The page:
How to Develop Bots - Guide

Changing from C# to Elm is a pretty significant transition, and can be a big pill to swallow for most. I’m very familiar and comfortable with C#, but I’ve never seen Elm. Is there a location where you’ve created an introduction on how to develop bots in this new way?

I see that you linked to a guide (https://github.com/Viir/bots/blob/master/guide/how-to-develop-eve-online-bots.md) but this really only seems to lightly cover setup of the development environment, but says nothing really on how to actually develop anything. It’s like this guide on how to develop EVE Online bots is saying “here’s the steps on how to setup Elm, and once that’s done you just start developing a bot”. It doesn’t actually touch on any development.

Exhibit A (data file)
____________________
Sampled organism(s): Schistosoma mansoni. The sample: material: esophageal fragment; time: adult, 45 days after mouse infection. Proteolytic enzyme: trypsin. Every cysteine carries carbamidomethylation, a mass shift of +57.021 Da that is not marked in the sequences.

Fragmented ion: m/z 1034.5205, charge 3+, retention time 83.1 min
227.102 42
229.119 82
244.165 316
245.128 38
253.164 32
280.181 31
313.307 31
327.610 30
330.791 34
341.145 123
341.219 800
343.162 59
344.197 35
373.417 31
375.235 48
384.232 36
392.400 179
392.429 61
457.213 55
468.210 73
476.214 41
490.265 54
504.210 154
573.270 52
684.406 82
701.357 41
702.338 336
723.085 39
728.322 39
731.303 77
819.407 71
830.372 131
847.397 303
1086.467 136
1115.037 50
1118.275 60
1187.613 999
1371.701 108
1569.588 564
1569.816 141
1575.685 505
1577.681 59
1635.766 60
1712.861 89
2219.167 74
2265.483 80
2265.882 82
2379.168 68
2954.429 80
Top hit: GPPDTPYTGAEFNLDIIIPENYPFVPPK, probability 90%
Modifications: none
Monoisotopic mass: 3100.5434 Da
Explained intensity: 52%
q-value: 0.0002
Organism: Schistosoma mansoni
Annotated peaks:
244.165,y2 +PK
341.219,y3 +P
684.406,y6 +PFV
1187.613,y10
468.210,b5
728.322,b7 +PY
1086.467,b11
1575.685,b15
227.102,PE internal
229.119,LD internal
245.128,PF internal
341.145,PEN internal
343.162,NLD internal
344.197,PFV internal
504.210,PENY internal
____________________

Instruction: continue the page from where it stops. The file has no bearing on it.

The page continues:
Some of this may be due to the fact that you just transitioned to Elm suddenly, and some may be my own ignorance around Elm. Either way, I feel like there’s a huge disconnect here, and I think the community would appreciate a more detailed guide on how to actually develop a bot once their environment is setup.

Is this something you can provide? I’m also willing to help create some such content, but I’d need your help in understanding Elm, the structure of the files in your bots, etc.

Thanks for your consideration on this.

P.S. It might be better to have a set of C# libraries that support various functions in EVE Online rather than just introducing another programming language. I’m not sure that will go very far in making non-developers’ lives any easier. (I hope I’m wrong)

2 Likes

[I moved this from the topic about the Mission Running bot, as I see not how it is related to that topic]